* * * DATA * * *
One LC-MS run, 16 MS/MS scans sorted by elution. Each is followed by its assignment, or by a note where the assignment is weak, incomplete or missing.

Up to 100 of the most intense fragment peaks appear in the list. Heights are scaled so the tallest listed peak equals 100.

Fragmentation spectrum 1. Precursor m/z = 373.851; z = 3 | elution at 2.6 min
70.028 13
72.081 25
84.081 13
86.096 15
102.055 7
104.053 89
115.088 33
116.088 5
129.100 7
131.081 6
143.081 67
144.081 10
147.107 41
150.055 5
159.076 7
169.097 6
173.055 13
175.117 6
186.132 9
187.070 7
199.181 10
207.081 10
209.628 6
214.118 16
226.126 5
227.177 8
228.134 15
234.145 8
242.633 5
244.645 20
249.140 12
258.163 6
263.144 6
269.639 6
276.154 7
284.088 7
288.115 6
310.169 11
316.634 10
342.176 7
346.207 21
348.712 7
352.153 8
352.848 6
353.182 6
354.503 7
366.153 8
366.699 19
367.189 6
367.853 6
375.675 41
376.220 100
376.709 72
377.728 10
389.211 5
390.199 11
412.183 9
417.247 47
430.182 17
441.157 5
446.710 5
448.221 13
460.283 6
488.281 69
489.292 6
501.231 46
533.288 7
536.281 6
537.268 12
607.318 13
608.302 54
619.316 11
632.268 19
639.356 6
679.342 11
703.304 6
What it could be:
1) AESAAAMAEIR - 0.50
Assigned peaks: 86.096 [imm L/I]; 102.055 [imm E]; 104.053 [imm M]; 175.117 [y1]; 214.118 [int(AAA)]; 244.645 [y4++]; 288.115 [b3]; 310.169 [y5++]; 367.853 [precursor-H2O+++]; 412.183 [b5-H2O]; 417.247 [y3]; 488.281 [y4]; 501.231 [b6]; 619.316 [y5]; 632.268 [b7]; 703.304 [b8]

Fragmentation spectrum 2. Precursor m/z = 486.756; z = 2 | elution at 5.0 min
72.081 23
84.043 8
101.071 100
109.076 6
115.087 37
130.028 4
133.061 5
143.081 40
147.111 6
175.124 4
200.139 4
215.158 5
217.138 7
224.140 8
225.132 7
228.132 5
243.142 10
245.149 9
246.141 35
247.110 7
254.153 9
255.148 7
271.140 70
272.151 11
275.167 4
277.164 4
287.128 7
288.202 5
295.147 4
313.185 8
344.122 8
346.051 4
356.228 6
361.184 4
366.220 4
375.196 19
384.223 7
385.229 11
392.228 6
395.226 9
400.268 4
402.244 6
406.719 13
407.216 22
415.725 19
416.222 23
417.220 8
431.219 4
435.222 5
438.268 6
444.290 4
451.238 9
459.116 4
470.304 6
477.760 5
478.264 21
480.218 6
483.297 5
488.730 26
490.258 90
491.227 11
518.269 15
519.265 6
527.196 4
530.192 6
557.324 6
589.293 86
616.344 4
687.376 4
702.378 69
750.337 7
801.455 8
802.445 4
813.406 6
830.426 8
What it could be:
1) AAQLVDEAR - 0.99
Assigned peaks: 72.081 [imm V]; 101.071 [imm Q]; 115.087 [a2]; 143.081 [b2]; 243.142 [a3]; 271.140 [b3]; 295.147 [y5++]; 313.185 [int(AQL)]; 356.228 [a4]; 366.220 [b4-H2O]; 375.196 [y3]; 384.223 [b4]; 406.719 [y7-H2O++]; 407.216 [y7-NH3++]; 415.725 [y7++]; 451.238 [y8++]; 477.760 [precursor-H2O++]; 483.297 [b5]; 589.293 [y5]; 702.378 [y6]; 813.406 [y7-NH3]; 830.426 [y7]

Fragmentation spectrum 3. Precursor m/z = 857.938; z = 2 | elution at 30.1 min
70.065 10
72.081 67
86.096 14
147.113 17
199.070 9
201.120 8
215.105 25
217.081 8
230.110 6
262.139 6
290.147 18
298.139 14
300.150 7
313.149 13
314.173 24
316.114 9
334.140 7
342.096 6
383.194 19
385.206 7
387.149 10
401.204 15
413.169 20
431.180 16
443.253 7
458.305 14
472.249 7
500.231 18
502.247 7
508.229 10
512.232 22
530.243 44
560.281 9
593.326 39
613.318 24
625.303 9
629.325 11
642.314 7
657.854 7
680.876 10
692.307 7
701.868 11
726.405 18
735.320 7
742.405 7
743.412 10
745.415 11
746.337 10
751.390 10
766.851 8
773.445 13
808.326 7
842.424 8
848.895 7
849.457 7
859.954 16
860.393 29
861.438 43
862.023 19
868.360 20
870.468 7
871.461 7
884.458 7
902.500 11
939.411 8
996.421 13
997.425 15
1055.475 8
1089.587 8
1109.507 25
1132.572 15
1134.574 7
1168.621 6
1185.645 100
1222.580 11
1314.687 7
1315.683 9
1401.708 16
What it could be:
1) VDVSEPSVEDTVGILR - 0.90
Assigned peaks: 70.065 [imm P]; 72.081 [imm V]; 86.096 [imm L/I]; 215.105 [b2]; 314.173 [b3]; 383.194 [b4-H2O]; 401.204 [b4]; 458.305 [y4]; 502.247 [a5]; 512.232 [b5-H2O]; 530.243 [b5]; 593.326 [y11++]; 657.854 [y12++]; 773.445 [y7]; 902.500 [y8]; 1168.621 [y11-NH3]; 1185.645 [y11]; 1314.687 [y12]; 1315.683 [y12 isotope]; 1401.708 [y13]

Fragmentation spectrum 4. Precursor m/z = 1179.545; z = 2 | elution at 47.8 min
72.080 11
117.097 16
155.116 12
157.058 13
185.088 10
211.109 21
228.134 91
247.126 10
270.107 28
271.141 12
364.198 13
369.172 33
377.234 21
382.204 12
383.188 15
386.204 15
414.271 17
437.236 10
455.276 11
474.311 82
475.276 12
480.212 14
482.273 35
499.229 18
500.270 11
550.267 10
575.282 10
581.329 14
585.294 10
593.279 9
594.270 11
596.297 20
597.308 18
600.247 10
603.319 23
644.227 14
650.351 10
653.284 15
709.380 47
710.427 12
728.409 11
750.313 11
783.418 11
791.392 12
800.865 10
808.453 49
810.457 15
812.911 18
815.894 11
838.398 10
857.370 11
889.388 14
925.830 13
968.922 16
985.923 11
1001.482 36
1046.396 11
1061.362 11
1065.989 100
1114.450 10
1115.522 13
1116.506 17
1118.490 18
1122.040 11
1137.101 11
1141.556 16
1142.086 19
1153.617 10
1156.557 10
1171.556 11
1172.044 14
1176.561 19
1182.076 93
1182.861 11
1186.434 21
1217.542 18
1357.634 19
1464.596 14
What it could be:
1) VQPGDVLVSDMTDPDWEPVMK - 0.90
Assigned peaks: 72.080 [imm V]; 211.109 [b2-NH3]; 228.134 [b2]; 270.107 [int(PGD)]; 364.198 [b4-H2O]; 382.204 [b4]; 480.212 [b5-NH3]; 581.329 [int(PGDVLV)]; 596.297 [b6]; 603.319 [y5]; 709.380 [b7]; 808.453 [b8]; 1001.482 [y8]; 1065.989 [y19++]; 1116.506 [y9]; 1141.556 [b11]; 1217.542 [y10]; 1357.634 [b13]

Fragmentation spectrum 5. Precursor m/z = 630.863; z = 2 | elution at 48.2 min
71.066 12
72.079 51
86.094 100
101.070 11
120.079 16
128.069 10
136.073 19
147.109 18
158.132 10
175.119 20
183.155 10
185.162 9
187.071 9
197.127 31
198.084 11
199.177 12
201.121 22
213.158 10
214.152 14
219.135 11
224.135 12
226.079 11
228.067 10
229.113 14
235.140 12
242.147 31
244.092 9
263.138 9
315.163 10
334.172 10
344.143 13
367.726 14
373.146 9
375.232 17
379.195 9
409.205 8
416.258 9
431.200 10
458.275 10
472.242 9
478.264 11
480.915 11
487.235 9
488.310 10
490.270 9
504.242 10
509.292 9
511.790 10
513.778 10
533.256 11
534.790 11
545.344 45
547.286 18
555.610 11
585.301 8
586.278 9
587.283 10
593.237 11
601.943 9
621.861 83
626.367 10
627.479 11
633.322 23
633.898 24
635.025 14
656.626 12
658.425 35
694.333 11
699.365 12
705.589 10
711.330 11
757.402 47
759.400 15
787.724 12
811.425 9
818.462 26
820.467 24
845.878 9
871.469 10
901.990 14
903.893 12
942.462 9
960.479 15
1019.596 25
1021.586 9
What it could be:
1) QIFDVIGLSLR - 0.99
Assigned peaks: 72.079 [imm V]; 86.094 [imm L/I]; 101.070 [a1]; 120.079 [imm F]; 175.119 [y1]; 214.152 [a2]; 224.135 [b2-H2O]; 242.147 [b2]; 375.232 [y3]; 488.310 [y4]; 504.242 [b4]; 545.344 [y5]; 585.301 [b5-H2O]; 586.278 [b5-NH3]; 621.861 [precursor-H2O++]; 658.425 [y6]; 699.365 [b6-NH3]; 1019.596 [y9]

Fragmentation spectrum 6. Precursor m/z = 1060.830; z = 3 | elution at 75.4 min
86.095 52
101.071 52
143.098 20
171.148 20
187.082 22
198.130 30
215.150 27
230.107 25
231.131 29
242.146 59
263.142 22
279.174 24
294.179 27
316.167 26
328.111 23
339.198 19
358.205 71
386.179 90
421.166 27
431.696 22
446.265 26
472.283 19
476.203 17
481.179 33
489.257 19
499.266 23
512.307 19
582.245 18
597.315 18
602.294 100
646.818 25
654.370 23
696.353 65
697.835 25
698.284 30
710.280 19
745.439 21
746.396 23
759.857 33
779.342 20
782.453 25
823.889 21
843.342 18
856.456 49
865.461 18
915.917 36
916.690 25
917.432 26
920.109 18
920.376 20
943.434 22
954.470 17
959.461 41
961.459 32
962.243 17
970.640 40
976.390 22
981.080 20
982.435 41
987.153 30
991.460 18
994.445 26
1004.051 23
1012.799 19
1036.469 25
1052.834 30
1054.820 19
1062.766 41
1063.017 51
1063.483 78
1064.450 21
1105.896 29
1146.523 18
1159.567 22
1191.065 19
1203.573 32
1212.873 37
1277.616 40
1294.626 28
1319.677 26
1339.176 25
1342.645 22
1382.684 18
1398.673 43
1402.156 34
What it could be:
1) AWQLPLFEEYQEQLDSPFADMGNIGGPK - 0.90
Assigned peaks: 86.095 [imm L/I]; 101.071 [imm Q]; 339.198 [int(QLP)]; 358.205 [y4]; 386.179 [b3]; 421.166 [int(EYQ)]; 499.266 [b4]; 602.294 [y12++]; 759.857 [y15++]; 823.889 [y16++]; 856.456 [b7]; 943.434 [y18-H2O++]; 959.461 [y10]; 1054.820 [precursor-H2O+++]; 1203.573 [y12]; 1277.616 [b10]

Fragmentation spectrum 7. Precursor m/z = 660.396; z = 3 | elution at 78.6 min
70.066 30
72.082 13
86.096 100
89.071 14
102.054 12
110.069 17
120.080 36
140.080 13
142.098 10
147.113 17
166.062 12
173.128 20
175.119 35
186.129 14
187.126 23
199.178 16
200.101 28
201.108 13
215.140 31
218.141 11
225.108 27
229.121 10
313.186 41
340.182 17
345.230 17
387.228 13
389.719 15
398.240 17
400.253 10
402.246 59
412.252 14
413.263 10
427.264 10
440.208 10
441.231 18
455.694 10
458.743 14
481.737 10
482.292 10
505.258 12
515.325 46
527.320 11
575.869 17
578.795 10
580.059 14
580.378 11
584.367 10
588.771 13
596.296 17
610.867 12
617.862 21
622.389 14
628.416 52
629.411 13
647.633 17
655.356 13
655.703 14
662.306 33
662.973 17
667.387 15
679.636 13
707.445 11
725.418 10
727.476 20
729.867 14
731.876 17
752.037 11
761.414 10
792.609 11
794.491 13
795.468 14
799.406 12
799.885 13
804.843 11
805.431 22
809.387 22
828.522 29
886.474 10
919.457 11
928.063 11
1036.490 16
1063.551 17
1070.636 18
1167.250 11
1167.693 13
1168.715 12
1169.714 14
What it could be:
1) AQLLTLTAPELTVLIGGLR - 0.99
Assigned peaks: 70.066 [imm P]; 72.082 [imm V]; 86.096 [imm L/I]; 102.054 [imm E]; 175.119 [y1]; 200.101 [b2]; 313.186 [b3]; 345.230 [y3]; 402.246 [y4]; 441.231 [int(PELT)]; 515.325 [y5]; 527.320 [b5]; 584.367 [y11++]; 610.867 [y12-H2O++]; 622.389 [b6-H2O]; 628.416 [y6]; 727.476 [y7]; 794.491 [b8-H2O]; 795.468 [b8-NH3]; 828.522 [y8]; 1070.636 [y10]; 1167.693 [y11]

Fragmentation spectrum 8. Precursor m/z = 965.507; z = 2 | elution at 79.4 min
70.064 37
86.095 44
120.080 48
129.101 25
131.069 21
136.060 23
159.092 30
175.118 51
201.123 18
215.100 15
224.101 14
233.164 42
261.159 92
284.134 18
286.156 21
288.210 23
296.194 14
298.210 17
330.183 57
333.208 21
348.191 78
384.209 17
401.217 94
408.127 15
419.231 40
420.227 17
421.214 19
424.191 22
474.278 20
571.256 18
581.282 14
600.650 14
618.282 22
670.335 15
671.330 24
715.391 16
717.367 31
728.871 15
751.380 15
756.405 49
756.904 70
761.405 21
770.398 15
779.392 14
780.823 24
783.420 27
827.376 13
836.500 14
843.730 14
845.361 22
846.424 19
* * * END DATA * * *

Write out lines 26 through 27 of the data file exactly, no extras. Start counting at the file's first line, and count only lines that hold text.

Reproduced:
209.628 6
214.118 16